We should learn a lesson from what started in Syria as a legitimate struggle for democracy and constitutional changes that has later turned into a civil war led by sectarian groups inspired by a form of militantism and fully supported by the "paragons" of democracy outside the country, that any meaningful negotiations must include President Assad as all meaningful negotiations for a speedy resolution of the conflict in Egypt has to include the ousted President of Egypt, Mohammed Morsi while the direct involvement of foreign powers fanning the flames of war and thus achieve an illegal regime change is a recipe for instability and must stop immediately as an excerpt from President Assad's speech reads; "Out of Womb of Pain, Hope should be Begotten, from suffering Important Solutions Rise".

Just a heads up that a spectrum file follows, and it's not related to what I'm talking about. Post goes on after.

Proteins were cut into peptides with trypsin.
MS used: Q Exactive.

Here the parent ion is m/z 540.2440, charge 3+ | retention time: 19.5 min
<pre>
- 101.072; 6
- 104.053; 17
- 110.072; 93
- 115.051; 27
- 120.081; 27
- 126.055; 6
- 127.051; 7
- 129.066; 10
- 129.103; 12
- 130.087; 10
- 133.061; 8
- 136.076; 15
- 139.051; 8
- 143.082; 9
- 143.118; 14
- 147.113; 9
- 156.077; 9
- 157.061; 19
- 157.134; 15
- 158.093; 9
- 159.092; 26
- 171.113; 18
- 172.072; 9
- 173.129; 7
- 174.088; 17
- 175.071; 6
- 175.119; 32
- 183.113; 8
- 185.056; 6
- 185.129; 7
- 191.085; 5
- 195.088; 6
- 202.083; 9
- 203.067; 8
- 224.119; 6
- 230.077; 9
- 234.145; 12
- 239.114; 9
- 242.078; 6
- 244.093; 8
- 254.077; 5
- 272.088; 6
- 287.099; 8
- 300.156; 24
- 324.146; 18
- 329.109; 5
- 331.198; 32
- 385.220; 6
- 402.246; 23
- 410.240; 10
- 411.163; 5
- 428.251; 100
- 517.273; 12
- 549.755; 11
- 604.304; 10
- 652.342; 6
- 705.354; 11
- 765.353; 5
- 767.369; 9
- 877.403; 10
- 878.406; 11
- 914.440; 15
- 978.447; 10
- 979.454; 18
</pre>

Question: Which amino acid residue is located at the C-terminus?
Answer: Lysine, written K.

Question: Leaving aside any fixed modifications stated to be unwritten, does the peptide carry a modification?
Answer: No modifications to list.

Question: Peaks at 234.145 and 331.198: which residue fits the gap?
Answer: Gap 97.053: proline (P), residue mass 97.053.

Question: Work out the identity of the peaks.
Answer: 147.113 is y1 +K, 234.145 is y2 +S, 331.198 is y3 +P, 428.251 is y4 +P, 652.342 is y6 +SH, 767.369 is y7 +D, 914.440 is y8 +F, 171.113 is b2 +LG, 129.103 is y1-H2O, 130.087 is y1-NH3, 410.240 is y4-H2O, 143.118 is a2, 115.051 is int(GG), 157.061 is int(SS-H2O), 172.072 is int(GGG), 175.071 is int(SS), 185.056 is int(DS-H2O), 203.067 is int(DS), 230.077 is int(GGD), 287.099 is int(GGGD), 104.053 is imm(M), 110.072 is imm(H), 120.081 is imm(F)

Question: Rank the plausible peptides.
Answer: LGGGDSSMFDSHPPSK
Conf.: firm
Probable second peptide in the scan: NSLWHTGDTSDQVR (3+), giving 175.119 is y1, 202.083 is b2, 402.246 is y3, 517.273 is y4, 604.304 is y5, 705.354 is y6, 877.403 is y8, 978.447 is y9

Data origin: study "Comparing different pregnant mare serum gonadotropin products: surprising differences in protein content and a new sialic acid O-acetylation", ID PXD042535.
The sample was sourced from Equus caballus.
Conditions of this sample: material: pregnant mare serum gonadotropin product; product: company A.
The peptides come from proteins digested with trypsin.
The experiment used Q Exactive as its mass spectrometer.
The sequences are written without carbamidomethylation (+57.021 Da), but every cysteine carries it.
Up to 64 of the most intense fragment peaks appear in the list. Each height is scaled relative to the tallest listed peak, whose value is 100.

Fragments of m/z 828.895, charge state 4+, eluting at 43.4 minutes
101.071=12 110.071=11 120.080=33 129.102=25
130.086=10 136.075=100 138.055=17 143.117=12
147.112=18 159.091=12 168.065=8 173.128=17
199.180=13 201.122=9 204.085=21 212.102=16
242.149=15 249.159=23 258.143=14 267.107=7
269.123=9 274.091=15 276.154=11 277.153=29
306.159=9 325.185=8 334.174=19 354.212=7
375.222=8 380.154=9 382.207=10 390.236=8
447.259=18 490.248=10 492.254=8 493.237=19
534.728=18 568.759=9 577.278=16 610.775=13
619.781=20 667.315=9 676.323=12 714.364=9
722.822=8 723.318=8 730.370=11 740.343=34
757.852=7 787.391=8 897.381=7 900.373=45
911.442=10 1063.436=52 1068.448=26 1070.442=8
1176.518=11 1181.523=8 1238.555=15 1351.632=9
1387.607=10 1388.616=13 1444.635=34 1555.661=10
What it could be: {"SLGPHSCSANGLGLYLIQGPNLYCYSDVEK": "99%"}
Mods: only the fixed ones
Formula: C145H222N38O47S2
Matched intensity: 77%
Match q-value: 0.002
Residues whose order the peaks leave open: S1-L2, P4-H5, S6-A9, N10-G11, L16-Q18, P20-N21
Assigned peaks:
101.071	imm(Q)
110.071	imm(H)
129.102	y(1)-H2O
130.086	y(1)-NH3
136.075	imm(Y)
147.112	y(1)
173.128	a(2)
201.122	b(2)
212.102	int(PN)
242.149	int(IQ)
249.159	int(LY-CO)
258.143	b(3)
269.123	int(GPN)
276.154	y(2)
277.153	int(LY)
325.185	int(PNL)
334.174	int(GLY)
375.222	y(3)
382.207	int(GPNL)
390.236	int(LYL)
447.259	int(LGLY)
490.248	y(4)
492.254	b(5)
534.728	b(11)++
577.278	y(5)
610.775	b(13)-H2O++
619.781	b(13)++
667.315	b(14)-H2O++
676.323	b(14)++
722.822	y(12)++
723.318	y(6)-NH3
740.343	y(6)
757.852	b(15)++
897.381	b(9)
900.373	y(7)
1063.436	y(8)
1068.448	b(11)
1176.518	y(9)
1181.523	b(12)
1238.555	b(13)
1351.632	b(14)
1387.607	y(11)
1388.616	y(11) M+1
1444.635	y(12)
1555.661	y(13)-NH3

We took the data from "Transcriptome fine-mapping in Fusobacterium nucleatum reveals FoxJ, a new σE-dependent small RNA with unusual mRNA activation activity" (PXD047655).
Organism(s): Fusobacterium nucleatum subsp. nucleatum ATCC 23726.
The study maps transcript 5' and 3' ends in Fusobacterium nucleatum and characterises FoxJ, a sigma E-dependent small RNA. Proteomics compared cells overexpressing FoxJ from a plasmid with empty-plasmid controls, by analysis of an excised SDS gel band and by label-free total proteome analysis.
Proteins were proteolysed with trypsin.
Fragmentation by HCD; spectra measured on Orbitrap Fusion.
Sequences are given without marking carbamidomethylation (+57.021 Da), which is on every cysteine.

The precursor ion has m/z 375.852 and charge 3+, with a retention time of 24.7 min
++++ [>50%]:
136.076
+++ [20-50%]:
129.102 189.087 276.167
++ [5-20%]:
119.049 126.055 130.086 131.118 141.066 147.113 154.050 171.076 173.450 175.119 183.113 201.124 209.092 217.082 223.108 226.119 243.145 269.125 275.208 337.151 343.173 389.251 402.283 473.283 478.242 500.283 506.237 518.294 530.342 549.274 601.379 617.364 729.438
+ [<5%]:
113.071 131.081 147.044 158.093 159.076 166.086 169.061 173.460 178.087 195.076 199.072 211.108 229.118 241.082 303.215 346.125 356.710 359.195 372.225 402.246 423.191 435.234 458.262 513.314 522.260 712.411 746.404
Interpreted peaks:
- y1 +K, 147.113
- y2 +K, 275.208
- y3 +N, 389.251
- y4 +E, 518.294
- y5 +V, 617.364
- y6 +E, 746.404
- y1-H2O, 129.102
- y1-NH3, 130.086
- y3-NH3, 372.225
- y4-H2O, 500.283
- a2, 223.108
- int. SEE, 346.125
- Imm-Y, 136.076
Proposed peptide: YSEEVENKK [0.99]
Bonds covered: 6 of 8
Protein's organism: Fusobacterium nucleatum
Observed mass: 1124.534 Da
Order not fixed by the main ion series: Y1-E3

What is clear is that the construction of the current modern world is today besieged by a plethora of crises. Even thinkers like Michael Hardt and Antonio Negri who produced the celebrated book entitled Empire acknowledged that the international order that European modernity continually proposed and re-proposed, at least since the Peace of Westphalia, is now in crisis. 'The current modern world has in fact always been in crisis, and this crisis has been one of the motors that have continuously pushed towards Empire' (Hardt, M. and Negri, A. 2000, Empire).

The Colombian anthropologist and leading thinker Arturo Escobar whose well-known work Encountering Development: The Making and Unmaking of the Third World, notes that the current global crisis emanates from the reality of modernity which created 'modern problems for which there are no modern solutions.'